Archive for December, 2011

Black Keys Shove A Classic Out For Christmas, And Just Destroy Our Top Ten List

Posted in Music with tags , , on December 7, 2011 by johnbuckley100

Just as in certain polities, candidates run for At Large seats — no numbered district assigned to them, they represent the whole city or state — let’s just grant right now that the Black Keys’ incredibly infectious El Camino is such an obvious album for the ages, it clearly made Tulip Frenzy’s Top Eleven List of The Best Albums of 2011.  We’re just not assigning them a number.  I mean, we’re clearing out space for them, changing formats, so our previously published Top Ten List has been transformed into the Top 11 of 2011.  Yeah, that’s the ticket; we’re not moving anyone else down, but we are definitely expanding the category.  Couldn’t they have released it earlier, to make things more convenient for us?  Why are they playing to all the boys and girls’ Christmas lists, and not critics’ Top Ten Lists?  What misplaced values…

We assure you, this is the only thing El Camino has misplaced.  From Michael Carney’s desaturated photos of cars — like Stephen Shore filtered through the Hipstomatic app — to the sweet soul music of “Stop Stop,” from the T.Rex bones of “Lonely Boy,” to the sheer sleazy rhythms of “Gold On The Ceiling,” this is such a fun record, let’s just take the rest of the year off and listen to it maybe 50 times each day.  This is music Dan Ingram would have played on WABC back in the day, and our mono radio would have shorted out from how high the volume would be turned up.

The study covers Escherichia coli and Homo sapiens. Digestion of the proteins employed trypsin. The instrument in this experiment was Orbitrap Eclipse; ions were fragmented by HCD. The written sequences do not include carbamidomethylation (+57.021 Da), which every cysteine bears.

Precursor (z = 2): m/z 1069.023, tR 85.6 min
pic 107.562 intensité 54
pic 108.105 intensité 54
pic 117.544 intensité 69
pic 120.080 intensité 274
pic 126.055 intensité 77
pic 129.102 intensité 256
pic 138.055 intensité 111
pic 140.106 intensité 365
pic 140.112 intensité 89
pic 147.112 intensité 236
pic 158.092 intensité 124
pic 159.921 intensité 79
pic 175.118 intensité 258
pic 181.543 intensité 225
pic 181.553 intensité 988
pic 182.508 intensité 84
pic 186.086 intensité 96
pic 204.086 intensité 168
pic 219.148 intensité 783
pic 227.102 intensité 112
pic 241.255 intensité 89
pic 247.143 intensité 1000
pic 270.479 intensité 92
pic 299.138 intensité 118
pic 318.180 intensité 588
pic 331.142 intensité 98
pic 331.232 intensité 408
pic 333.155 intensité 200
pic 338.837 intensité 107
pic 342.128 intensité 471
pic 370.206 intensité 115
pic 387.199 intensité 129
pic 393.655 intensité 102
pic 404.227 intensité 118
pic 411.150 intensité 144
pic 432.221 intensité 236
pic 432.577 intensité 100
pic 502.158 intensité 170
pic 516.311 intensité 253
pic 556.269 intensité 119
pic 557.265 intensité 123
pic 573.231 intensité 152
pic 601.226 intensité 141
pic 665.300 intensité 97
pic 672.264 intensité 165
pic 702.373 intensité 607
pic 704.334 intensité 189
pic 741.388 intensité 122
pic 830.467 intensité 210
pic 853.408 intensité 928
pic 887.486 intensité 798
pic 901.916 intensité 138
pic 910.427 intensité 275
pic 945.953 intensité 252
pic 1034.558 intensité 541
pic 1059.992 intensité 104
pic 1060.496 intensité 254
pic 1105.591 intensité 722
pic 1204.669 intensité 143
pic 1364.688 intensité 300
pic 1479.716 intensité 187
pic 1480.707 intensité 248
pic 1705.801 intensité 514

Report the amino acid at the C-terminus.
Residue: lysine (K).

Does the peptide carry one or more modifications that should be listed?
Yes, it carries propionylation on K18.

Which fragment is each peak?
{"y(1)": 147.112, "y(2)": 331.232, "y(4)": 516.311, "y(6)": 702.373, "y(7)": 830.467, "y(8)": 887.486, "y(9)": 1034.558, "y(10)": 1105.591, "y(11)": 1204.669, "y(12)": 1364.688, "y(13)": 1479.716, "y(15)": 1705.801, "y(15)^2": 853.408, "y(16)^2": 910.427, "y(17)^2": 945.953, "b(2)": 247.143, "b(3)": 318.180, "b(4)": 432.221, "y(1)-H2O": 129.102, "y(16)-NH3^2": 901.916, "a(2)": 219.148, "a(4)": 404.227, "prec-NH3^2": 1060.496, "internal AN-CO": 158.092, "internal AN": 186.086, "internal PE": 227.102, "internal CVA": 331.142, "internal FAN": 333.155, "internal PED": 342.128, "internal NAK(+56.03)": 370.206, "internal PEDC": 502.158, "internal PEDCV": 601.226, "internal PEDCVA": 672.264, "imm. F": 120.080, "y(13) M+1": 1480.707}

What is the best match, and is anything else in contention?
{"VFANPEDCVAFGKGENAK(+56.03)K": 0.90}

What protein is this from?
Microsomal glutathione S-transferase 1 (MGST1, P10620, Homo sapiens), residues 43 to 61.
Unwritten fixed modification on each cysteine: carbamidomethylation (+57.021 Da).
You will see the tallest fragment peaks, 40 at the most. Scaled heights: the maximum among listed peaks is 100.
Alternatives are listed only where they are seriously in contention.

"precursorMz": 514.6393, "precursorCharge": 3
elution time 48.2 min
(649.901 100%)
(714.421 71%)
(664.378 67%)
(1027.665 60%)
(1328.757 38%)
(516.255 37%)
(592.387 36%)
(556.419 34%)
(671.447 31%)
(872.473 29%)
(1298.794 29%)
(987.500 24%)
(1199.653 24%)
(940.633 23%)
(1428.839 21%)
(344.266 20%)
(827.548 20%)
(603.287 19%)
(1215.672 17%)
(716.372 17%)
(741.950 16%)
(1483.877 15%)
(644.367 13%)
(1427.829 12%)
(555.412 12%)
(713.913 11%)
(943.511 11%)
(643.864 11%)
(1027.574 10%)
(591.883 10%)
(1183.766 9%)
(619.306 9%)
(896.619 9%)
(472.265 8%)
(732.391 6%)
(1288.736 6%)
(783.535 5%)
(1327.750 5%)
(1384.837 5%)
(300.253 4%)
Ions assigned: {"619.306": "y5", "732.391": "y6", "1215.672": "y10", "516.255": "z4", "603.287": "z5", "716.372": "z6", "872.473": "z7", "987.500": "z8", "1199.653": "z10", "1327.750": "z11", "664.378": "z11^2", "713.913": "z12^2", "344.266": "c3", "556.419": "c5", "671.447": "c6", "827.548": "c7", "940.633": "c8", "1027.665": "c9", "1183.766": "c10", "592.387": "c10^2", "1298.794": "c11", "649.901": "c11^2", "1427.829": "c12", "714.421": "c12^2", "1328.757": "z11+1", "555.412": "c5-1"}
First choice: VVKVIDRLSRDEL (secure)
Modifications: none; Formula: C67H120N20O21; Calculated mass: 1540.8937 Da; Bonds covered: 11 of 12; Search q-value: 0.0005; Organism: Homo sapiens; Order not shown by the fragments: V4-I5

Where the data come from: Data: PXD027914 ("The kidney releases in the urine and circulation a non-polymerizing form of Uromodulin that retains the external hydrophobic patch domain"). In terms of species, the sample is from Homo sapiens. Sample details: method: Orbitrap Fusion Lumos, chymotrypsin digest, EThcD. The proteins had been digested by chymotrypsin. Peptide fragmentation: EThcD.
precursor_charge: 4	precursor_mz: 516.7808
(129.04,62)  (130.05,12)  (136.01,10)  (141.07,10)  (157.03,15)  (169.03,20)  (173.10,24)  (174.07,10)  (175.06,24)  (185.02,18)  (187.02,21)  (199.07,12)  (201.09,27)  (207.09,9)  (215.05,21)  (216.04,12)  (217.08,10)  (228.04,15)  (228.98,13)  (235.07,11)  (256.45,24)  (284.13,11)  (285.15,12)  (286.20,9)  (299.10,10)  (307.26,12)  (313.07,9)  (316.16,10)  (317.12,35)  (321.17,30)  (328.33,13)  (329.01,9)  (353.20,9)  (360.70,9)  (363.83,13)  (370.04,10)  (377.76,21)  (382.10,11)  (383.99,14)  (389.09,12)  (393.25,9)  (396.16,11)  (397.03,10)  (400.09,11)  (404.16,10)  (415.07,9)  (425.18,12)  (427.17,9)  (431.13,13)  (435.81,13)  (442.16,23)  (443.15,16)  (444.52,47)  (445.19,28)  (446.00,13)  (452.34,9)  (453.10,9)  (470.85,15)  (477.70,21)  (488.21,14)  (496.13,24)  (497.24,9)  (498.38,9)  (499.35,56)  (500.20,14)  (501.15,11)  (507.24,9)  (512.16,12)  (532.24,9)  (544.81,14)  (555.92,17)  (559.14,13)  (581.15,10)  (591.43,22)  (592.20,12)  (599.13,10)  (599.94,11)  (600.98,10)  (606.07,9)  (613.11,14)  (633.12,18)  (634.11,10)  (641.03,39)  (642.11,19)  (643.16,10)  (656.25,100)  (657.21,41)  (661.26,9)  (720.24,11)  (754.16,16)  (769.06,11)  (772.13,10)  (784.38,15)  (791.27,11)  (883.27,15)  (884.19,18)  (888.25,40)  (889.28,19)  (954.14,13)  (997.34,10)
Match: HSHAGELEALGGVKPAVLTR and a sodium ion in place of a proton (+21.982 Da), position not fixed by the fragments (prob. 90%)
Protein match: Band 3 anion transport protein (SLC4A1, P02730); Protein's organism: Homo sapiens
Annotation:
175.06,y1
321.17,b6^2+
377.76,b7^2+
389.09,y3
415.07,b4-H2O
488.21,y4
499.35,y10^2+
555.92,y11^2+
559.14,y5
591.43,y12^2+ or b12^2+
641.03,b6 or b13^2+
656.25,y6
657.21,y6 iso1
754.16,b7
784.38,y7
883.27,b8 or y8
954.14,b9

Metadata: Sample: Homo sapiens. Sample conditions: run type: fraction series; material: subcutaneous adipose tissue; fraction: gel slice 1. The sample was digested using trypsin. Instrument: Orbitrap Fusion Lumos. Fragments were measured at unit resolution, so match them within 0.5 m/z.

Look, we’ve enjoyed Dan Auerbach’s singing and his great blues chops for years, but we’ve never really loved the Black Keys because two-person bands don’t swing.  Their music is constructed more than played.  But Messrs. Auerbach and Carney do something really smart on El Camino: they play fast.  They sound like a band, not a project.  And not just a band, they sound like the greasiest garage band in town, auditioning for Lenny Kaye’s Nuggets 16.  The last time a band transformed itself like this was when, after Peter Buck hung out with the Fleshtones and produced their Beautiful Light, REM came out with Monster.  Maybe you think the Black Keys have always been a garage band, but they’ve always played tempi about half the speed of what careens down the road in this filthy El Camino.

For a while there, it seemed like the Black Keys were the Tiger Woods of rock’n’roll — most of their money actually came not from playing, but from the uses to which their music was put by advertising agencies.  El Camino may move too fast to be captured by 30-second beer spots.  But there’s no question this will be the soundtrack of our lives for the next few months.  So welcome, guys, to the Tulip Frenzy Top 11 list.  When our friend texted us that we should wait until this album was released before locking in on the year’s best music, we were skeptical.  No more.

Where Fugzazi’s Return Show Should Be Played

Posted in Uncategorized with tags , on December 3, 2011 by johnbuckley100

Leica M9, 35mm Summicron (King of Bokeh).

At the second Obama Inaugural?

Fugazi’s Treasure Trove Reminder Of Greatness

Posted in Music with tags , on December 3, 2011 by johnbuckley100

We have sampled the goods, starting by downloading for $5.00 Fugazi’s great show at Fort Reno from those innocent days of August 2001, and we’re filled with such a mix of joy and frustration.  Joy to hear one of the greatest American bands — and certainly the best band Washington, D.C. has produced — preserved in such incredible sonic purity, to hear a performance we haven’t thought about for years, joy to hear them out of their coma state and alive and kicking.  Frustration that, in no small part because of their glorious perversity, the obstinacy by which they did not play the rock’n’roll game, Fugazi is not today held on a pedestal up there with REM, Nirvana, Pearl Jam, and the Replacements, and all the other American bands that made the ’90s and the ’00s less bad than they really were.  And maybe even more frustration their indefinite hiatus continues, and this is the first “new” music we’ve had from them in nine or so years.  But maybe with the excitement unleashed by Fugazi releasing some 800 live recordings, that will change.